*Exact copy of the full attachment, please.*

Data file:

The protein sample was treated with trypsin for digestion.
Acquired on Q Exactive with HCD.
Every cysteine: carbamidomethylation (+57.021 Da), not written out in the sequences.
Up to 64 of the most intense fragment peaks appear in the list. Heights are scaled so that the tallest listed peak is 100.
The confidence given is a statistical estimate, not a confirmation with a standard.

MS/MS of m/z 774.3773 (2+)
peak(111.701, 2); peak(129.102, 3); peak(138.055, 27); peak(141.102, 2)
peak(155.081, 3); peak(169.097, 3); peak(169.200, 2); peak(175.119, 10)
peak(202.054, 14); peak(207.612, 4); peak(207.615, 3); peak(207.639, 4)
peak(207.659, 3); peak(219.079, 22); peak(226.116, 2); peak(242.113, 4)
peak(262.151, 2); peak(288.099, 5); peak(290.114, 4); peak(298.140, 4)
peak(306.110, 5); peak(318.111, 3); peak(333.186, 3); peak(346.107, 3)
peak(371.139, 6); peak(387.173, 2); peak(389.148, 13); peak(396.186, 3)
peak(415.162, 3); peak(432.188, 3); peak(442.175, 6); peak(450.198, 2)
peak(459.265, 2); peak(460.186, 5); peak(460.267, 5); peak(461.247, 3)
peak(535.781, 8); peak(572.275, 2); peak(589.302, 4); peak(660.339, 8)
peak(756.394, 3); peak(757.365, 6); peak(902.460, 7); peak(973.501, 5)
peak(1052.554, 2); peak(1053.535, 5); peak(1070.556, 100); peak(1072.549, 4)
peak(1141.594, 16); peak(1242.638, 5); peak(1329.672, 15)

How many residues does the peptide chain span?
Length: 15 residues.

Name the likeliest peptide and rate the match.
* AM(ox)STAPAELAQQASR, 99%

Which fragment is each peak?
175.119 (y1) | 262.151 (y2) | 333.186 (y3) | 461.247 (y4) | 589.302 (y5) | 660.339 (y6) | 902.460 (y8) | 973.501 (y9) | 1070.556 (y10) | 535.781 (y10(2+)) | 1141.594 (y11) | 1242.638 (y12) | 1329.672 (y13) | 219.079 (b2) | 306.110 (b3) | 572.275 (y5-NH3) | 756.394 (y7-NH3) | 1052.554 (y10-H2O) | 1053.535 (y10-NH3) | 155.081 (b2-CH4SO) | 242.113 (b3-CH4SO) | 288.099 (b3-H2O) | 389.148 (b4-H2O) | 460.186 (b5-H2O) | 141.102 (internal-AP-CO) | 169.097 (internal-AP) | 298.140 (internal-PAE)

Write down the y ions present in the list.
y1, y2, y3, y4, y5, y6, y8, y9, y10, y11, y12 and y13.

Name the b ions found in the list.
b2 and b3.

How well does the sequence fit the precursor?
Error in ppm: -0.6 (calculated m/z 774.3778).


The protein sample was treated with trypsin for digestion.
Acquired on Q Exactive with HCD.
Every cysteine: carbamidomethylation (+57.021 Da), not written out in the sequences.
Up to 64 of the most intense fragment peaks appear in the list. Heights are scaled so that the tallest listed peak is 100.
The confidence given is a statistical estimate, not a confirmation with a standard.

MS/MS of m/z 774.3773 (2+)
peak(111.701, 2); peak(129.102, 3); peak(138.055, 27); peak(141.102, 2)
peak(155.081, 3); peak(169.097, 3); peak(169.200, 2); peak(175.119, 10)
peak(202.054, 14); peak(207.612, 4); peak(207.615, 3); peak(207.639, 4)
peak(207.659, 3); peak(219.079, 22); peak(226.116, 2); peak(242.113, 4)
peak(262.151, 2); peak(288.099, 5); peak(290.114, 4); peak(298.140, 4)
peak(306.110, 5); peak(318.111, 3); peak(333.186, 3); peak(346.107, 3)
peak(371.139, 6); peak(387.173, 2); peak(389.148, 13); peak(396.186, 3)
peak(415.162, 3); peak(432.188, 3); peak(442.175, 6); peak(450.198, 2)
peak(459.265, 2); peak(460.186, 5); peak(460.267, 5); peak(461.247, 3)
peak(535.781, 8); peak(572.275, 2); peak(589.302, 4); peak(660.339, 8)
peak(756.394, 3); peak(757.365, 6); peak(902.460, 7); peak(973.501, 5)
peak(1052.554, 2); peak(1053.535, 5); peak(1070.556, 100); peak(1072.549, 4)
peak(1141.594, 16); peak(1242.638, 5); peak(1329.672, 15)

How many residues does the peptide chain span?
Length: 15 residues.

Name the likeliest peptide and rate the match.
* AM(ox)STAPAELAQQASR, 99%

Which fragment is each peak?
175.119 (y1) | 262.151 (y2) | 333.186 (y3) | 461.247 (y4) | 589.302 (y5) | 660.339 (y6) | 902.460 (y8) | 973.501 (y9) | 1070.556 (y10) | 535.781 (y10(2+)) | 1141.594 (y11) | 1242.638 (y12) | 1329.672 (y13) | 219.079 (b2) | 306.110 (b3) | 572.275 (y5-NH3) | 756.394 (y7-NH3) | 1052.554 (y10-H2O) | 1053.535 (y10-NH3) | 155.081 (b2-CH4SO) | 242.113 (b3-CH4SO) | 288.099 (b3-H2O) | 389.148 (b4-H2O) | 460.186 (b5-H2O) | 141.102 (internal-AP-CO) | 169.097 (internal-AP) | 298.140 (internal-PAE)

Write down the y ions present in the list.
y1, y2, y3, y4, y5, y6, y8, y9, y10, y11, y12 and y13.

Name the b ions found in the list.
b2 and b3.

How well does the sequence fit the precursor?
Error in ppm: -0.6 (calculated m/z 774.3778).